Godsnake play traditional and thrash metal with a modern flair augmented by crisp production. It’s melodic with heavy riffs, with a blend of longer epic tracks like opener “The Sickening” and “Eye For An Eye” along with focused songs. “Story Of A Ghost,” a galloping thrasher which features a guest solo from Onslaught’s Wayne Dorman, is only about two and half minutes long with a Metallica vibe. No matter the length, every song on Eye For An Eye has memorable melodies and a lot of catchiness. Switching up intensities and tempos provides additional diversity to the album.

Rating: 3.5
(Chad Bowar)

I, Voidhanger Records

Hasard – Malivore (I, Voidhanger)

The musician Hazard, an enigmatic figure whose Les Chants Du Hasard project takes classical music and adds black metal-styled roars over it, has made a move towards a discordant design with Hasard and its debut release, Malivore. There’s still orchestration and choirs present, but they now interact with guitars, bass and drums, unlike their lone presence on the work of Les Chants Du Hasard. For Hasard, though, this is done avant-garde style instead of in the vein of prototypical symphonic black metal.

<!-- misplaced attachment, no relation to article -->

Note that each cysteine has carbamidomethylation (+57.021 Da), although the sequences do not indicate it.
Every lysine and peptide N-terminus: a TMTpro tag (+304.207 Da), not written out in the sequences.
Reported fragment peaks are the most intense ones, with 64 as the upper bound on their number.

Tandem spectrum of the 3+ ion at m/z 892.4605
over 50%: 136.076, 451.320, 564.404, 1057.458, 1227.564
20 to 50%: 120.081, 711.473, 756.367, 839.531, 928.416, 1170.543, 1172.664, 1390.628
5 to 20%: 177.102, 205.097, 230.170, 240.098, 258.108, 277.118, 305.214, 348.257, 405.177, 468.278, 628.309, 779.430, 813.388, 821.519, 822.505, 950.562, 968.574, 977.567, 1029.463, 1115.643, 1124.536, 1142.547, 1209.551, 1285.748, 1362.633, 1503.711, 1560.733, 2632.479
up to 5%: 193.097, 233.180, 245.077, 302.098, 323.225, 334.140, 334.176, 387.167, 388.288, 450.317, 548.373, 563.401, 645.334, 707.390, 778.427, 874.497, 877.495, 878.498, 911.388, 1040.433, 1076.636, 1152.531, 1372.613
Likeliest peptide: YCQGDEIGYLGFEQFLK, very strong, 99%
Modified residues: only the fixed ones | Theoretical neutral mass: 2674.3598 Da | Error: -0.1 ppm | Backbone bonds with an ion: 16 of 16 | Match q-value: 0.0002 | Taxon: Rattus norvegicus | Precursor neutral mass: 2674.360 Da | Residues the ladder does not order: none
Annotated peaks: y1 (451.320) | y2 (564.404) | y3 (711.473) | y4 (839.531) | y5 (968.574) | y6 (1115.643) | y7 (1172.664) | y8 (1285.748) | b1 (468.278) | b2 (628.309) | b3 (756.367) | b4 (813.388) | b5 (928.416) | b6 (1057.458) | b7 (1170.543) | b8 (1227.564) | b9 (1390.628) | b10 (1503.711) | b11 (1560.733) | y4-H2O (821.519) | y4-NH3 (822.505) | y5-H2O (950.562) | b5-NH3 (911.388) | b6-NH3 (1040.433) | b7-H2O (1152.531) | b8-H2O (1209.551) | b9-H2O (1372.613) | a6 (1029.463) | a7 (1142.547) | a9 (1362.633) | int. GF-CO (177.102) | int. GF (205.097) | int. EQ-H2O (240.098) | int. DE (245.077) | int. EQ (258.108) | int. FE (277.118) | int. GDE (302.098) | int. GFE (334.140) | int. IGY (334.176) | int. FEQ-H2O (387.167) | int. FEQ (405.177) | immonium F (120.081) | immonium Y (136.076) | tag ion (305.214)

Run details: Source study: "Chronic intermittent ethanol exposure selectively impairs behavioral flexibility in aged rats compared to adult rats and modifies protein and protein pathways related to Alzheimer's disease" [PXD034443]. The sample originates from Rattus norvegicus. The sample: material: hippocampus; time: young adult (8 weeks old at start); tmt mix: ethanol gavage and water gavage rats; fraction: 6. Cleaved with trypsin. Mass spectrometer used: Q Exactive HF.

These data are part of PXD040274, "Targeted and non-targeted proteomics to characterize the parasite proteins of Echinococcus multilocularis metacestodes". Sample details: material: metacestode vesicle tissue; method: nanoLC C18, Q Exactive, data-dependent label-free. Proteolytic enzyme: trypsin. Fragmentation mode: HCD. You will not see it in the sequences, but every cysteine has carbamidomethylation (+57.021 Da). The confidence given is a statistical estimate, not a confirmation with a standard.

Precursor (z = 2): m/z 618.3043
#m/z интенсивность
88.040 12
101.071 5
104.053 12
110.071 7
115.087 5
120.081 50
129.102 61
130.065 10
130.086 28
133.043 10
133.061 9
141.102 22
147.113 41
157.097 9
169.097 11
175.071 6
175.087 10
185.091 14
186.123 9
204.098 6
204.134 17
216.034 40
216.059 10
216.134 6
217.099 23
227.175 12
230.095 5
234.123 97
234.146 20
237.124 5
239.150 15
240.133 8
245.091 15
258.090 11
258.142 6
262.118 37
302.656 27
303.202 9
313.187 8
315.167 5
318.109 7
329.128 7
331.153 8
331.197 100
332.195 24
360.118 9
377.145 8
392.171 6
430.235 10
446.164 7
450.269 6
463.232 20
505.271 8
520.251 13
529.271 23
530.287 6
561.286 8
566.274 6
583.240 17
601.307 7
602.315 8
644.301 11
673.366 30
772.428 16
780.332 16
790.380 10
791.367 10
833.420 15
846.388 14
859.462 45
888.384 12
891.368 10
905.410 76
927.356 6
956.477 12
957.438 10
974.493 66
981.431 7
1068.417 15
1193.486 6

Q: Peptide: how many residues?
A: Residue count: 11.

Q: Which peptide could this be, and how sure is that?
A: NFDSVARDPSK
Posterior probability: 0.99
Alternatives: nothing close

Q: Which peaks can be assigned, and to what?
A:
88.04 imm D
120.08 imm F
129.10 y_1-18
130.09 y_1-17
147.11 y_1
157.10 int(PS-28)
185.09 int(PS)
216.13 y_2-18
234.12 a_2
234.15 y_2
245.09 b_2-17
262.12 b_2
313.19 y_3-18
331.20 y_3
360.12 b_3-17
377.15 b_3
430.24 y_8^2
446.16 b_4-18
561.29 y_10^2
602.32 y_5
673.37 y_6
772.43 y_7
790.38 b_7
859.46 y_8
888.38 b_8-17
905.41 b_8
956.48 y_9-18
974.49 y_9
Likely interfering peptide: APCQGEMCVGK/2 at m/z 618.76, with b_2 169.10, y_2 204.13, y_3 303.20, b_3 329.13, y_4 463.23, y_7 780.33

Malivore is intentionally unruly, which can be overpowering with songs that never fall below eight minutes in length. One stands above them all though, that being the masterful “Choral Inane” featuring pianist John Steven Morgan. He does his own spin on black metal with the piano centric Wreche, so hearing these two minds together is absolute bliss. If anything, this album makes a collaboration between Hasard and Wreche, or Les Chants Du Hasard and Wreche, a necessity.

Rating: 3.5
(Dan Marsicano)

Pronostic – Chaotic Upheaval (Self)